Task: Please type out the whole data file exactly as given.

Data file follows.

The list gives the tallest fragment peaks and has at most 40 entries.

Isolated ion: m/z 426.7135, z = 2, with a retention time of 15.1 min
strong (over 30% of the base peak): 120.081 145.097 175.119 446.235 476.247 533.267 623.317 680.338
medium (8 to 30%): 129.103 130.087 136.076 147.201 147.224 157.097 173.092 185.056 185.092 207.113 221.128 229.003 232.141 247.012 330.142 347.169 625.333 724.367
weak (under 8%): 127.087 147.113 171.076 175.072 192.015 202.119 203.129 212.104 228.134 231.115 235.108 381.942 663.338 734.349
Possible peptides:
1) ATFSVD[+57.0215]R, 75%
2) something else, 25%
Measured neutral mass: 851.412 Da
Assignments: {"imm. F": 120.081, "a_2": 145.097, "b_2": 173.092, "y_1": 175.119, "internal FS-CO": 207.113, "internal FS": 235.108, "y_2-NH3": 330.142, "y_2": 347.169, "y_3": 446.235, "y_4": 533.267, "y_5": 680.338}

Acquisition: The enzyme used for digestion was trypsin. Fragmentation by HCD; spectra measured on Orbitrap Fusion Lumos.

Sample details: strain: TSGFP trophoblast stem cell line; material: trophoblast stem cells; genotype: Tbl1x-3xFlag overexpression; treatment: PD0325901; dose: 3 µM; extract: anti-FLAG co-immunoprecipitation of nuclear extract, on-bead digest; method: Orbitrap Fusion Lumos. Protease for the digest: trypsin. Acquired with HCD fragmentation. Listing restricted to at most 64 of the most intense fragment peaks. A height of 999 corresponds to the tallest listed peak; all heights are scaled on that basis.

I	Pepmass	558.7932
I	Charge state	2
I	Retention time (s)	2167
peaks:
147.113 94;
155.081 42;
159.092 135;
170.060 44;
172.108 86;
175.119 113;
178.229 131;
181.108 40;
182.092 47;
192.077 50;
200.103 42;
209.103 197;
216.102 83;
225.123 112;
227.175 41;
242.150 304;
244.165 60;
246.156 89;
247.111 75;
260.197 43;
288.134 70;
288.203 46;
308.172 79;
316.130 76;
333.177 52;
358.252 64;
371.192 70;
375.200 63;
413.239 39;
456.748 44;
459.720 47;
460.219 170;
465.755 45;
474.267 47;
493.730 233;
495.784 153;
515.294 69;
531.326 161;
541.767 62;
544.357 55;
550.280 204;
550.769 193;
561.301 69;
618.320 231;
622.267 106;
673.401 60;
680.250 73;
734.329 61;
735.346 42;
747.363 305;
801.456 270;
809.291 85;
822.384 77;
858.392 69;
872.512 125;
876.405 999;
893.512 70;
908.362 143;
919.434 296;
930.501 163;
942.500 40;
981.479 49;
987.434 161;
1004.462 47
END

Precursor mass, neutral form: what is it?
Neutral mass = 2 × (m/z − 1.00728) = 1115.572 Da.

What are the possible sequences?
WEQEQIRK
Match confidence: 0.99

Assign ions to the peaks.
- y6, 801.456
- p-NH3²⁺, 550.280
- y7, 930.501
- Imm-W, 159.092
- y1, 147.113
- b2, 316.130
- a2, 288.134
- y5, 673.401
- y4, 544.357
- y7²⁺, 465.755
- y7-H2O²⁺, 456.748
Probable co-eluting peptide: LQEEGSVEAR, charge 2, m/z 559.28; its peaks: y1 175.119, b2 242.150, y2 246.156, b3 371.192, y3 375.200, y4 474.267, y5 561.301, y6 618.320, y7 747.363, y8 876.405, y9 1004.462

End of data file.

The list gives the tallest fragment peaks and has at most 40 entries.

Isolated ion: m/z 426.7135, z = 2, with a retention time of 15.1 min
strong (over 30% of the base peak): 120.081 145.097 175.119 446.235 476.247 533.267 623.317 680.338
medium (8 to 30%): 129.103 130.087 136.076 147.201 147.224 157.097 173.092 185.056 185.092 207.113 221.128 229.003 232.141 247.012 330.142 347.169 625.333 724.367
weak (under 8%): 127.087 147.113 171.076 175.072 192.015 202.119 203.129 212.104 228.134 231.115 235.108 381.942 663.338 734.349
Possible peptides:
1) ATFSVD[+57.0215]R, 75%
2) something else, 25%
Measured neutral mass: 851.412 Da
Assignments: {"imm. F": 120.081, "a_2": 145.097, "b_2": 173.092, "y_1": 175.119, "internal FS-CO": 207.113, "internal FS": 235.108, "y_2-NH3": 330.142, "y_2": 347.169, "y_3": 446.235, "y_4": 533.267, "y_5": 680.338}

Acquisition: The enzyme used for digestion was trypsin. Fragmentation by HCD; spectra measured on Orbitrap Fusion Lumos.

Sample details: strain: TSGFP trophoblast stem cell line; material: trophoblast stem cells; genotype: Tbl1x-3xFlag overexpression; treatment: PD0325901; dose: 3 µM; extract: anti-FLAG co-immunoprecipitation of nuclear extract, on-bead digest; method: Orbitrap Fusion Lumos. Protease for the digest: trypsin. Acquired with HCD fragmentation. Listing restricted to at most 64 of the most intense fragment peaks. A height of 999 corresponds to the tallest listed peak; all heights are scaled on that basis.

I	Pepmass	558.7932
I	Charge state	2
I	Retention time (s)	2167
peaks:
147.113 94;
155.081 42;
159.092 135;
170.060 44;
172.108 86;
175.119 113;
178.229 131;
181.108 40;
182.092 47;
192.077 50;
200.103 42;
209.103 197;
216.102 83;
225.123 112;
227.175 41;
242.150 304;
244.165 60;
246.156 89;
247.111 75;
260.197 43;
288.134 70;
288.203 46;
308.172 79;
316.130 76;
333.177 52;
358.252 64;
371.192 70;
375.200 63;
413.239 39;
456.748 44;
459.720 47;
460.219 170;
465.755 45;
474.267 47;
493.730 233;
495.784 153;
515.294 69;
531.326 161;
541.767 62;
544.357 55;
550.280 204;
550.769 193;
561.301 69;
618.320 231;
622.267 106;
673.401 60;
680.250 73;
734.329 61;
735.346 42;
747.363 305;
801.456 270;
809.291 85;
822.384 77;
858.392 69;
872.512 125;
876.405 999;
893.512 70;
908.362 143;
919.434 296;
930.501 163;
942.500 40;
981.479 49;
987.434 161;
1004.462 47
END

Precursor mass, neutral form: what is it?
Neutral mass = 2 × (m/z − 1.00728) = 1115.572 Da.

What are the possible sequences?
WEQEQIRK
Match confidence: 0.99

Assign ions to the peaks.
- y6, 801.456
- p-NH3²⁺, 550.280
- y7, 930.501
- Imm-W, 159.092
- y1, 147.113
- b2, 316.130
- a2, 288.134
- y5, 673.401
- y4, 544.357
- y7²⁺, 465.755
- y7-H2O²⁺, 456.748
Probable co-eluting peptide: LQEEGSVEAR, charge 2, m/z 559.28; its peaks: y1 175.119, b2 242.150, y2 246.156, b3 371.192, y3 375.200, y4 474.267, y5 561.301, y6 618.320, y7 747.363, y8 876.405, y9 1004.462